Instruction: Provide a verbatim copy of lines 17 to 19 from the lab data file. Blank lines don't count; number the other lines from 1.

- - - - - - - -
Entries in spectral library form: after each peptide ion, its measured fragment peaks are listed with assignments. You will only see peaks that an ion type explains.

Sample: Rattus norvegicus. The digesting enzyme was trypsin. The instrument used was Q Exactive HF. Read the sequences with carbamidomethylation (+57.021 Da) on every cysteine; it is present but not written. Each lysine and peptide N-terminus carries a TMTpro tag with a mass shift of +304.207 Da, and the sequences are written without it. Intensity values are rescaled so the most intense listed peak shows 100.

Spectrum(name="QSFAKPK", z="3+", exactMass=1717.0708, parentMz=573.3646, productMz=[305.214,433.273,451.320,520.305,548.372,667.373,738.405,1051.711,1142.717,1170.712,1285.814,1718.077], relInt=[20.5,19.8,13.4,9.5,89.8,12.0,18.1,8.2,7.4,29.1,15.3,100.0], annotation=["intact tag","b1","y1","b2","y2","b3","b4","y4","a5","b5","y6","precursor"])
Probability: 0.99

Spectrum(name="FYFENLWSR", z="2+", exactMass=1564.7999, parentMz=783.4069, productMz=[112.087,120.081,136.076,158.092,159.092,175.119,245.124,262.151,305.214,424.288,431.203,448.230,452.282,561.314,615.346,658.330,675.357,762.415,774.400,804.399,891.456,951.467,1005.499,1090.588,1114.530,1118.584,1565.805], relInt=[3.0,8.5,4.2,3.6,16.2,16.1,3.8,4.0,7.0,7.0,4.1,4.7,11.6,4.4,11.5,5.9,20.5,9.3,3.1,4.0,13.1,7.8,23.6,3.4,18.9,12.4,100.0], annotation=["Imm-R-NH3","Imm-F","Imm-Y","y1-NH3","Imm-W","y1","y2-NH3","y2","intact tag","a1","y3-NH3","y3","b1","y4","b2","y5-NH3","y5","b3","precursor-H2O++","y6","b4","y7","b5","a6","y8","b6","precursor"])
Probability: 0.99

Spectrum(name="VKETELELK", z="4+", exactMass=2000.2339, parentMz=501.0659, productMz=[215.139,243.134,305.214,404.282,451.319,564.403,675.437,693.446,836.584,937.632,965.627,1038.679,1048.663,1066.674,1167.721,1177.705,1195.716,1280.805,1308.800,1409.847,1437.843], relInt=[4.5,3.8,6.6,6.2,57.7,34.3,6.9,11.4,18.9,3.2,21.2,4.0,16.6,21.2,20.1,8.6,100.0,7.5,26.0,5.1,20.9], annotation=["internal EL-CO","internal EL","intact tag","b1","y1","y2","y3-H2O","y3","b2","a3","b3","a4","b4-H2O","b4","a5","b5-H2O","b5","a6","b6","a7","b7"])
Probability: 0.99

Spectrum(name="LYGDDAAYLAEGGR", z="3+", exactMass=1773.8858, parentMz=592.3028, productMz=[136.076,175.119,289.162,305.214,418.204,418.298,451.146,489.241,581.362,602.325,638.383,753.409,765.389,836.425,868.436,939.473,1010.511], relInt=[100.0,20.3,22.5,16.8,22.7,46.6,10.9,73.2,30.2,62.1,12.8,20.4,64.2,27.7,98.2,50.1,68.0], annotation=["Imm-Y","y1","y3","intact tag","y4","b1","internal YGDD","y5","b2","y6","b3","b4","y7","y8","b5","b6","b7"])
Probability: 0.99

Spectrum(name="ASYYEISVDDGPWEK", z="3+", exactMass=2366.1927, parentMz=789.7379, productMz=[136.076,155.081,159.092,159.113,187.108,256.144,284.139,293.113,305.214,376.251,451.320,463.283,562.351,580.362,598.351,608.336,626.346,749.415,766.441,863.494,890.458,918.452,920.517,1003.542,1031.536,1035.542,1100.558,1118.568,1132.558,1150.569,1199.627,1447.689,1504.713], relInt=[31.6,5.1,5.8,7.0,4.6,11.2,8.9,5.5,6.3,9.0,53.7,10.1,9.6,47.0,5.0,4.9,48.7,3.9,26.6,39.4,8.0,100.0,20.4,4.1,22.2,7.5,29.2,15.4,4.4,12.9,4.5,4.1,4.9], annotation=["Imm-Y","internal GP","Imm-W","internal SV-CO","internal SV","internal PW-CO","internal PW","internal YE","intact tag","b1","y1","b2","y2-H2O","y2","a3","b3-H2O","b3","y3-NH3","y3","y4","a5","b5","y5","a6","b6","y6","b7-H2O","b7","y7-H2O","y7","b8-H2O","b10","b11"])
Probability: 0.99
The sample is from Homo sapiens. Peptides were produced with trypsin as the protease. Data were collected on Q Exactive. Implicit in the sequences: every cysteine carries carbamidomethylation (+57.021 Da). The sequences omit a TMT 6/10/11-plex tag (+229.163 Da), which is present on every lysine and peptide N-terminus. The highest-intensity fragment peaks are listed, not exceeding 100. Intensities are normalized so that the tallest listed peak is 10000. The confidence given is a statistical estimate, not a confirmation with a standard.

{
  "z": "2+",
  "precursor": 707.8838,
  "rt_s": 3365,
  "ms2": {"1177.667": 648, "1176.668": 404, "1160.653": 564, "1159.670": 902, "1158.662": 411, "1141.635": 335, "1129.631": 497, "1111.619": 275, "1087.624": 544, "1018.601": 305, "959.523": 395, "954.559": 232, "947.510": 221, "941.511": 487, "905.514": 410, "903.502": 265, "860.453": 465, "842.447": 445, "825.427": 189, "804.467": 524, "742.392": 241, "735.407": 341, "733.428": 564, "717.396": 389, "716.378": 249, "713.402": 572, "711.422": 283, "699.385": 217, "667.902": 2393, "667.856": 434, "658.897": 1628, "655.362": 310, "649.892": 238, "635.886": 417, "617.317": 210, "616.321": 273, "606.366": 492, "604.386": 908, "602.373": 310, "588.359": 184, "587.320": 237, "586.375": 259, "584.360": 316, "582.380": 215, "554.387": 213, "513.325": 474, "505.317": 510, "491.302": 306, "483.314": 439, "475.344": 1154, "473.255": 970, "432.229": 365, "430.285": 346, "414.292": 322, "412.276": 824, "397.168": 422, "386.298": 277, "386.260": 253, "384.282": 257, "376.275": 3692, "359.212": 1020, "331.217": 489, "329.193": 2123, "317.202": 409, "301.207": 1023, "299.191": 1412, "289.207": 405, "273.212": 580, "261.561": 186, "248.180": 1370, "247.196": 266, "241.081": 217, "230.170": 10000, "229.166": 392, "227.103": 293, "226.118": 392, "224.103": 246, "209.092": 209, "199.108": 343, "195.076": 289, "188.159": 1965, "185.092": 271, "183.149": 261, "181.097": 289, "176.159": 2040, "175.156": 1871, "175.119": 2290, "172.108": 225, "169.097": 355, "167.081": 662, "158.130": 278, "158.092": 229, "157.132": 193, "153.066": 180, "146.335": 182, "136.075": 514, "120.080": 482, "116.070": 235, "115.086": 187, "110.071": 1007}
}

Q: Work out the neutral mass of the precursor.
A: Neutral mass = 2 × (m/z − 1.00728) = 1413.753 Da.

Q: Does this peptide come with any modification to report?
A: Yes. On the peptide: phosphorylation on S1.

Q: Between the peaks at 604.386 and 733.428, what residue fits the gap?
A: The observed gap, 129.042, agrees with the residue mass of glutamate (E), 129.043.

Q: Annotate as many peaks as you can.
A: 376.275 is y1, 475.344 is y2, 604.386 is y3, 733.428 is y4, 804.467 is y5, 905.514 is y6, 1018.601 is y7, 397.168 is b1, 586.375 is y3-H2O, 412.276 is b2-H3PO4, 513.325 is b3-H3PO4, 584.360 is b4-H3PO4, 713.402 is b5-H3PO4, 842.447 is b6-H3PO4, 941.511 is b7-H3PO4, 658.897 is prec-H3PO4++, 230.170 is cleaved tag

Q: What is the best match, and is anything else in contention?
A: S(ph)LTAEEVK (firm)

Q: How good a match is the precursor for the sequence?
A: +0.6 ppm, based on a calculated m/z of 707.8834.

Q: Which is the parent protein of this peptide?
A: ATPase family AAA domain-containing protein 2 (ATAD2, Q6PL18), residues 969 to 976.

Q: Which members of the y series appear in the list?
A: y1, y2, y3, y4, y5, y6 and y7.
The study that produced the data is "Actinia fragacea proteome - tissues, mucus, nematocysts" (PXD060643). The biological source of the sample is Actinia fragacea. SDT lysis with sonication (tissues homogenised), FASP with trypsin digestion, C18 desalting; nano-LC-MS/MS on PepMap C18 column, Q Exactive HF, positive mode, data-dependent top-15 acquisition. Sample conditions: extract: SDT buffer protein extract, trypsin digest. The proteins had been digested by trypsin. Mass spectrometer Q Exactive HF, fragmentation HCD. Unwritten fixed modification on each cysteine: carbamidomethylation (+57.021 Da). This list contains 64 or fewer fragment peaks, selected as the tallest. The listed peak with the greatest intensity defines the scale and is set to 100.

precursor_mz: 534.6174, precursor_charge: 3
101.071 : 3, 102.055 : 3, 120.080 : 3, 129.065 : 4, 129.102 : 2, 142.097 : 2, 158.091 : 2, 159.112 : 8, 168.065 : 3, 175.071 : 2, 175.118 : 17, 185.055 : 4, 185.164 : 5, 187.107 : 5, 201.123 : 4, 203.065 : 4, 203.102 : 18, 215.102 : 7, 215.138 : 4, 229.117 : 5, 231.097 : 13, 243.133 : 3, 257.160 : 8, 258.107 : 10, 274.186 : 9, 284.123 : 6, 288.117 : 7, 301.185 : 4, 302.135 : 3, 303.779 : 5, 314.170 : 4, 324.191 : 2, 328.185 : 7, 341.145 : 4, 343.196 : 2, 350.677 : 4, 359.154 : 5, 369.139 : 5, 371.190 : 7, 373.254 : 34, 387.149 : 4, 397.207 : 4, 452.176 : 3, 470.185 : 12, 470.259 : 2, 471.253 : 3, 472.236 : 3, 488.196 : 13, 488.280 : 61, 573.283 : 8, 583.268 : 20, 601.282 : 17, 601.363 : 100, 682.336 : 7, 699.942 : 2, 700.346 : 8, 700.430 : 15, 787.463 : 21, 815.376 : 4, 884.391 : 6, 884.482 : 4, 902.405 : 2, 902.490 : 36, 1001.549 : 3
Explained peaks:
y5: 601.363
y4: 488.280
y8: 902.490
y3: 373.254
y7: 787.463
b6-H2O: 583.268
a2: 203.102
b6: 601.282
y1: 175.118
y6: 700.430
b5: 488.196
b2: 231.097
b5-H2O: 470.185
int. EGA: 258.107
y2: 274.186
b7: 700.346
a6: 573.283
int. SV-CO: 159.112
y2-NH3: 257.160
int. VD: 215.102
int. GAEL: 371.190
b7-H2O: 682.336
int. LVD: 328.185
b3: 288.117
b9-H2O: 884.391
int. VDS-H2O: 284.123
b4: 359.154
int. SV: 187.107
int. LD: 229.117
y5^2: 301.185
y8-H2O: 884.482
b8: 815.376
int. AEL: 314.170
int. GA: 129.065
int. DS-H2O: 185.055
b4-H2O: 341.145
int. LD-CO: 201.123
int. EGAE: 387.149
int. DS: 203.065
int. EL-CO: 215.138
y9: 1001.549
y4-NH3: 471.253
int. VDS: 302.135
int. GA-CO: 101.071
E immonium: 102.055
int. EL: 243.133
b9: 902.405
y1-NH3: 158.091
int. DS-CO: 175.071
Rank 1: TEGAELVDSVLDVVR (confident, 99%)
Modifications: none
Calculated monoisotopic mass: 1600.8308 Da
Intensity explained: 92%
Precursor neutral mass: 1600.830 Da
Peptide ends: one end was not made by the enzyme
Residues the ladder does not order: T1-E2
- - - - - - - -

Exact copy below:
  "rt_s": 3365,
  "ms2": {"1177.667": 648, "1176.668": 404, "1160.653": 564, "1159.670": 902, "1158.662": 411, "1141.635": 335, "1129.631": 497, "1111.619": 275, "1087.624": 544, "1018.601": 305, "959.523": 395, "954.559": 232, "947.510": 221, "941.511": 487, "905.514": 410, "903.502": 265, "860.453": 465, "842.447": 445, "825.427": 189, "804.467": 524, "742.392": 241, "735.407": 341, "733.428": 564, "717.396": 389, "716.378": 249, "713.402": 572, "711.422": 283, "699.385": 217, "667.902": 2393, "667.856": 434, "658.897": 1628, "655.362": 310, "649.892": 238, "635.886": 417, "617.317": 210, "616.321": 273, "606.366": 492, "604.386": 908, "602.373": 310, "588.359": 184, "587.320": 237, "586.375": 259, "584.360": 316, "582.380": 215, "554.387": 213, "513.325": 474, "505.317": 510, "491.302": 306, "483.314": 439, "475.344": 1154, "473.255": 970, "432.229": 365, "430.285": 346, "414.292": 322, "412.276": 824, "397.168": 422, "386.298": 277, "386.260": 253, "384.282": 257, "376.275": 3692, "359.212": 1020, "331.217": 489, "329.193": 2123, "317.202": 409, "301.207": 1023, "299.191": 1412, "289.207": 405, "273.212": 580, "261.561": 186, "248.180": 1370, "247.196": 266, "241.081": 217, "230.170": 10000, "229.166": 392, "227.103": 293, "226.118": 392, "224.103": 246, "209.092": 209, "199.108": 343, "195.076": 289, "188.159": 1965, "185.092": 271, "183.149": 261, "181.097": 289, "176.159": 2040, "175.156": 1871, "175.119": 2290, "172.108": 225, "169.097": 355, "167.081": 662, "158.130": 278, "158.092": 229, "157.132": 193, "153.066": 180, "146.335": 182, "136.075": 514, "120.080": 482, "116.070": 235, "115.086": 187, "110.071": 1007}
}